Whether Holder’s proposed reforms will have a similar effect on federal prison populations remains to be seen. One caveat is that this does not represent any long-term reform of the actual mandatory minimum sentencing guidelines. Holder is simply using his prosecutorial discretion to not issue indictments that could lead to lengthy prison terms. The laws are still on the books and only Congress can change or repeal them. Should Obama or his successor appoint a more enthusiastic drug warrior, even this modest progress could be reversed. It’s also unclear who will qualify as a “low-level” drug offender. Your friendly neighborhood pot dealer may get lucky with this policy change, but it’s unlikely that purveyors of harder stuff will be unrelated “to large-scale organizations, gangs, or cartels” in the feds’ view.
But it’s a start. If President Obama wants to leverage the political capital he’ll gain from these reforms, he could take even more dramatic action to reduce prison populations by using his clemency powers to reduce the sentences of minor drug offenders. But as he has demonstrated throughout his time in office, Obama’s mercy for incarcerated Americans is quite limited.
I suppose it’s only logical – in that twisted, perverse way unique to the state – that if the president can now detain citizens indefinitely without trial for suspected terrorist activities committed on U. S. soil, the government would be able to arrest them for merely talking about suspected drug activities abroad:
The House Judiciary Committee passed a bill yesterday that would make it a federal crime for U.S. residents to discuss or plan activities on foreign soil that, if carried out in the U.S., would violate the Controlled Substances Act (CSA) — even if the planned activities are legal in the countries where they’re carried out.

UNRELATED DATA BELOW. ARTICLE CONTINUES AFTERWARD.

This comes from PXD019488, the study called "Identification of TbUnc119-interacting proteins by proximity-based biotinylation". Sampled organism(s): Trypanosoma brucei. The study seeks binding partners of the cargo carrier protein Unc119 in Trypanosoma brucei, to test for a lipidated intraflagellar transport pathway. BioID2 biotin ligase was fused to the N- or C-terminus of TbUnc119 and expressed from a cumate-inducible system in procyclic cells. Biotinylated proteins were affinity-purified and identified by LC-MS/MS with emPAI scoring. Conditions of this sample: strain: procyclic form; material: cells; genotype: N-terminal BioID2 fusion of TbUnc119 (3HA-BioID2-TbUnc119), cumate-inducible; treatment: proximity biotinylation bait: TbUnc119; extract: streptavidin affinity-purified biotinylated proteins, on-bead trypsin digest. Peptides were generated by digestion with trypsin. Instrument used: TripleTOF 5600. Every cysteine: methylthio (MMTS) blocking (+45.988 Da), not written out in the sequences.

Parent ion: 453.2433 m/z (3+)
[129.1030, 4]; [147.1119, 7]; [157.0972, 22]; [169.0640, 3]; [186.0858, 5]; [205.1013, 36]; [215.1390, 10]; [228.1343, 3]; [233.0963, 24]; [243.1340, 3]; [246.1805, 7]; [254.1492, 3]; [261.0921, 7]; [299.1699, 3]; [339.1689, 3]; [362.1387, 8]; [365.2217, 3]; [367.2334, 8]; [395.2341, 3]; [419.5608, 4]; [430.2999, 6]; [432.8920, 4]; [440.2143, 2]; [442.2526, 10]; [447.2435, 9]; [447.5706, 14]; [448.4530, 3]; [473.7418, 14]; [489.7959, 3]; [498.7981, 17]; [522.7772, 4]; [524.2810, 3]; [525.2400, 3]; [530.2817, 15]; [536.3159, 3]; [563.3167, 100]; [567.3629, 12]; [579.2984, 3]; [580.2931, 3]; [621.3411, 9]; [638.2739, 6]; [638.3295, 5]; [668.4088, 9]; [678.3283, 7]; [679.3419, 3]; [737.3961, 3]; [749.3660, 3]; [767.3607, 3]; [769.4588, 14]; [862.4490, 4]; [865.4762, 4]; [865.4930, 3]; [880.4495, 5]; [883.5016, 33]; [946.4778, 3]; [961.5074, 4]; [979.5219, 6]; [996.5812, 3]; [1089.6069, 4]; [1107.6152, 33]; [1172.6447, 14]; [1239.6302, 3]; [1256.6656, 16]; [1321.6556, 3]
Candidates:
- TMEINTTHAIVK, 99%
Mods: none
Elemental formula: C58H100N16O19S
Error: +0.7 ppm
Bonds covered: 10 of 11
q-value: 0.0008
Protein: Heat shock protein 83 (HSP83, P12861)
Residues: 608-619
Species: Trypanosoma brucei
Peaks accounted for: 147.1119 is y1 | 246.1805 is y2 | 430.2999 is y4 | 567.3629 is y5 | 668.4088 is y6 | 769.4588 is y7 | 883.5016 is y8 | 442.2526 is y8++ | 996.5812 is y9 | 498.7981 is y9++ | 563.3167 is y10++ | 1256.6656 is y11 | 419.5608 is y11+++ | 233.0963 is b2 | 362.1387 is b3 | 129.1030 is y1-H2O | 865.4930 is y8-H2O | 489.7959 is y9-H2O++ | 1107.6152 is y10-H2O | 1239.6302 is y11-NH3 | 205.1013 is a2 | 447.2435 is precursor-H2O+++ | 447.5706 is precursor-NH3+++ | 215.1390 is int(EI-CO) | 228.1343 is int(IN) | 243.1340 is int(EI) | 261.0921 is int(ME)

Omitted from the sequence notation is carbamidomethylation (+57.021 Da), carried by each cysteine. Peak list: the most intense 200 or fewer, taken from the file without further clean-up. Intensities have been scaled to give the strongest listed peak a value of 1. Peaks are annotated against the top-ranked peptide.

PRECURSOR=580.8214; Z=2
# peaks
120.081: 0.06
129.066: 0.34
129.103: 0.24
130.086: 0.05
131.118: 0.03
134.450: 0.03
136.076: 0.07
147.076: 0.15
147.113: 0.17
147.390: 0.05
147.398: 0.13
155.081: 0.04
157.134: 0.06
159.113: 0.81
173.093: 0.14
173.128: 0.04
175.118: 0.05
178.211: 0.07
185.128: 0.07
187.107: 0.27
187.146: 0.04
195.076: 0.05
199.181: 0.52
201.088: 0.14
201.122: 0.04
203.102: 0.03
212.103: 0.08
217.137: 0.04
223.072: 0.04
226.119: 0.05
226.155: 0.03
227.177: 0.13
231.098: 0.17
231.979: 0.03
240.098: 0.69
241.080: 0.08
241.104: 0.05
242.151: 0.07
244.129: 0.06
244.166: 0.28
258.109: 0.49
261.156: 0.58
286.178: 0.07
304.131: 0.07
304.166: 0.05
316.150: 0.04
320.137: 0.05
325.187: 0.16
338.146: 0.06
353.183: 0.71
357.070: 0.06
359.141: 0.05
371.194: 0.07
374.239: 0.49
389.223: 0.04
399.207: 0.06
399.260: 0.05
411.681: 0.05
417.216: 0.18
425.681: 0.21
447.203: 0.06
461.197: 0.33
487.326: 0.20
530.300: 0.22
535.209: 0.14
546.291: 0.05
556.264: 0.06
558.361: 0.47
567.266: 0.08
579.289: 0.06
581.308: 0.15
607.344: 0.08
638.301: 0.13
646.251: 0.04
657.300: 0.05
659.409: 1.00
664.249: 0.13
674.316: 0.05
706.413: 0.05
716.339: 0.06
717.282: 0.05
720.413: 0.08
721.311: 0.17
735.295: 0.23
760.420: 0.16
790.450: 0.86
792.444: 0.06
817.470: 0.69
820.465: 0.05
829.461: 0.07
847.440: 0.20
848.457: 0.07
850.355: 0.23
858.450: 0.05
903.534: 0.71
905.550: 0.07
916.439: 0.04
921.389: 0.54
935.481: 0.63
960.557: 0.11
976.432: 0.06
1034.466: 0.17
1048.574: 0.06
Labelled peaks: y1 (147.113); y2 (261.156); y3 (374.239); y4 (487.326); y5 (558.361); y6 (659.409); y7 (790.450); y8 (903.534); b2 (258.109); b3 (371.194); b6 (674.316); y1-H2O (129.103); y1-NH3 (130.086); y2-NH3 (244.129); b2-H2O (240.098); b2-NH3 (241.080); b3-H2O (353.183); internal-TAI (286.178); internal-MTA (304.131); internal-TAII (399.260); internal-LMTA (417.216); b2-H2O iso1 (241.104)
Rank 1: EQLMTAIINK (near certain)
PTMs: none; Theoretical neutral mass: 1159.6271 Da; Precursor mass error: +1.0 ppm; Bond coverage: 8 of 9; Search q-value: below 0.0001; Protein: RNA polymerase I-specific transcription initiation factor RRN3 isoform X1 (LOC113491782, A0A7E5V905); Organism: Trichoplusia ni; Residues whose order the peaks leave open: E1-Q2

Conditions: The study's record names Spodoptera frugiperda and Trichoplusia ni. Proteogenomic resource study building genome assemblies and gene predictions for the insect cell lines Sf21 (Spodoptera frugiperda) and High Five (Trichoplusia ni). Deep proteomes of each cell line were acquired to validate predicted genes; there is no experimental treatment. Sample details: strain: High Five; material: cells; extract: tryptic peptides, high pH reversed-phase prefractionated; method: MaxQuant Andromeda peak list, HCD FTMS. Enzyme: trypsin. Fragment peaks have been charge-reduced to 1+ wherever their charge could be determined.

(At this point it should shock no one that the sponsor of this bill is Lamar Smith, the Republican senator from Texas who also backed the free-speech-crushing Stop Online Piracy Act.) So that means if you casually mention to someone that you can’t wait to go to Amsterdam to try some hash – which is completely legal there – you might find yourself detained by DEA agents even before you’ve left the country. It would also conceivably apply to any publications, including blogs, which discuss future drug activity, or even advice about drugs aimed at overseas audiences (such as growing marijuana).
So now the country’s lawmakers are reduced to enacting thought-crime legislation, in the state’s futile attempts to prevent anyone from ever getting high. The only thing that surprises me is that they haven’t named it Whitney’s Law. Because nothing drums up popular support for terrible, unlibertarian laws like naming them after dead people.
I would not expect libertarians to have much sympathy for agents of the state when they are ensnared by the same webs they help create. And yet I do have some sympathy for former Arapahoe County, Colo. Sheriff (and one-time “Sheriff of the Year”) Pat Sullivan, who was arrested Tuesday on charges of methamphetamine distribution. Investigators say Sullivan offered meth to men in exchange for sex, and that he had also been “taking care” of meth addicts, going so far as to claim he was on a drug task force and was working for the Colorado Department of Public Health’s meth treatment program, which doesn’t exist.
It’s a dramatic fall from public grace for a man whose name adorns the very detention center where he’s being held on $500,000 bail. Sullivan served nearly 20 years as Arapahoe sheriff and ironically served on a statewide meth task force in 2000. His department undoubtedly arrested thousands on drug charges during his tenure. For his work he was named “Sheriff of the Year” by his colleagues in the National Sheriffs’ Association in 2001.
So it’s hard to feel sorry for someone who’s run afoul of the same unjust laws he once enforced. But consider this: Sullivan engages in some honest, peaceful, consensual trade for once, and ends up in an orange jumpsuit and shackles on national television, shattering a decades-long legacy as a tough and ethical law enforcement officer. It’s moments like these that makes one want to appreciate cosmic practical jokes.